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Hair of the dog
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Dog hair is my arch nemesis.

It doesn't matter how much we sweep, there are always dust bunnies made of fur lurking in the corner.

The Swiffer vac helped somewhat but dog hair seems to multiply if it finds sanctuary under couches and other pieces of furniture.

We have moments daily of wondering if something is a spider or a furry tumbleweed rolling across the floor.

Friends told me at first that having three German shepherds was the cause of the constant battles.

"They don't call them German shedders for nothing," the friend said.

That's not far from the truth; Venus could shed on command.

Those pups did produce a tremendous amount of shedding by-product.

When Lamar went to pick Cole up at school one day and was faced with finding his jacket in a pile of other small, similar looking outerwear, he asked Cole which one was his.

"It's easy," Cole had responded. "The one with the dog hair on it."

It's like they are marking us as their territory in a furry fashion.

As I was heading out one day, Ava made sure to lean against me with a full body press to ensure her fur was firmly stuck to my black leggings.

"Ava!" I groaned. "Why did you do that?"

The oversized pup looked at me innocently. I am sure she wants any random dogs I encounter to know I already have pups at home to give treats to.

I am quite sure other dogs think I am part canine when they meet me. To add insult to the furry layer on my clothes, Doodle likes to curl up in baskets of clean laundry.

"Of course, she does," Mama said. "She doesn't want to lie on dirty clothes."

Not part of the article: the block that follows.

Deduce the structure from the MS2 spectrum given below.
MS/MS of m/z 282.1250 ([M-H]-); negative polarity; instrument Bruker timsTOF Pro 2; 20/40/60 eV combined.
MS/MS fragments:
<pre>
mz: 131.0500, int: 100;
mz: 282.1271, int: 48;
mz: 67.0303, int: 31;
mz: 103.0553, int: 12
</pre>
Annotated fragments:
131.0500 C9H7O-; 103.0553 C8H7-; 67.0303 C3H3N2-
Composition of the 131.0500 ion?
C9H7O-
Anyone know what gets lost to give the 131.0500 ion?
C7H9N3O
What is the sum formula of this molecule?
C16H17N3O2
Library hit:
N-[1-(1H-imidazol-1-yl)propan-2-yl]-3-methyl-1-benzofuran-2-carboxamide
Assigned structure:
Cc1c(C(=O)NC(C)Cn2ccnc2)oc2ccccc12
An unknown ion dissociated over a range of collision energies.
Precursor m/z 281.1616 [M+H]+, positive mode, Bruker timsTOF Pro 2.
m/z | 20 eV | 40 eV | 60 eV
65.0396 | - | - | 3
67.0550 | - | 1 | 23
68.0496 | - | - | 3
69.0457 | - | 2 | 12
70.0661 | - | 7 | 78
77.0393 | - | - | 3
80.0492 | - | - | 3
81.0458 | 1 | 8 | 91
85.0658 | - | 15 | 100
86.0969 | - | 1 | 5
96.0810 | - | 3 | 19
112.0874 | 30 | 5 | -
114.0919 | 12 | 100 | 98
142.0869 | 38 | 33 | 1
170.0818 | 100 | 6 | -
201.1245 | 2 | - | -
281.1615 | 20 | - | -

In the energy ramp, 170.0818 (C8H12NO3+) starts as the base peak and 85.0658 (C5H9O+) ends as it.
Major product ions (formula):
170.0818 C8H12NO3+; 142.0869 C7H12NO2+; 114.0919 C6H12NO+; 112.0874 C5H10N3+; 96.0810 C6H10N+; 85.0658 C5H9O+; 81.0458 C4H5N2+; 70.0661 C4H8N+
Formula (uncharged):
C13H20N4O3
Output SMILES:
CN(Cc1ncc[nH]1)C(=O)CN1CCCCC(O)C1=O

Pumpkin, the perpetual good girl, doesn't shed as much as the other two nor does she try to put a protective coating of fur on me when I leave.

Where does all the fur come from?

"It's really your little pit that does all of the shedding," Lamar declared one day.

I refuted that statement, saying she is short-haired and most of the time, needs a sweater to stay warm, even in the spring.

He shook his head. "Nope, it's Doodle. Look at her."

I did. Her chunky adorableness was curled up on the couch sleeping.

He always blames her for everything and we deduced it was simply because she wasn't a German shepherd.

But there she was, peacefully snoring in her sleep like a little angel.

Sensing she was being talked about, she stirred from her slumber and slid off the couch, giving her chubby self a shake.

And when she did, fur floated off of her like it was her own little stratosphere.

"See," Lamar said. "She's like Pig Pen from Peanuts. She has a halo of fur!"

Doodle, thinking she was in trouble, ran to hide behind my legs, rubbing a fresh layer of caramel colored fur onto my leggings.

I tried to soothe her by petting her, which caused more fur to float off of her.

I couldn't refute the evidence in front of me. She was actually shedding more than the German shepherd.

"She's the reason there's always so much fur everywhere," Lamar argued.

I am not sure why he relished blaming Doodle; the super-shedder adores him and he lets her get away with stuff he hasn't let other dogs.

"That's your shedder though. That's why we need to sweep a million times a day."

He was probably right.

But you know what?

I used to worry about the dog hair more than I do now.

I fussed about it.

I said that I couldn't believe I had all those dogs in my house and on my furniture.

I complained about how every time I left the house, my clothes had a swath of dog hair on them.

And then, I lost three pups within a month and there was much less dog hair.

When I found a tuft of fur under the furniture, I wondered if it had been some of Venus's fur, or Roubaix's or maybe Pepper the evil beagle.

We didn't have to Swiffer twice a day.

I swore then and there, if I ever had a pack again, I would not fuss.

I would know the tumbleweeds and fur bunnies meant I had pups to love.

And the fur on my clothes would mean I was well loved too.

I looked down at the leg of my pants the other day.

They were covered with dog hair.

I didn't even try to brush it off.

Sudie Crouch is an award winning humor columnist and author of the novel, "The Dahlman Files: A Tony Dahlman Paranormal Mystery."

 

 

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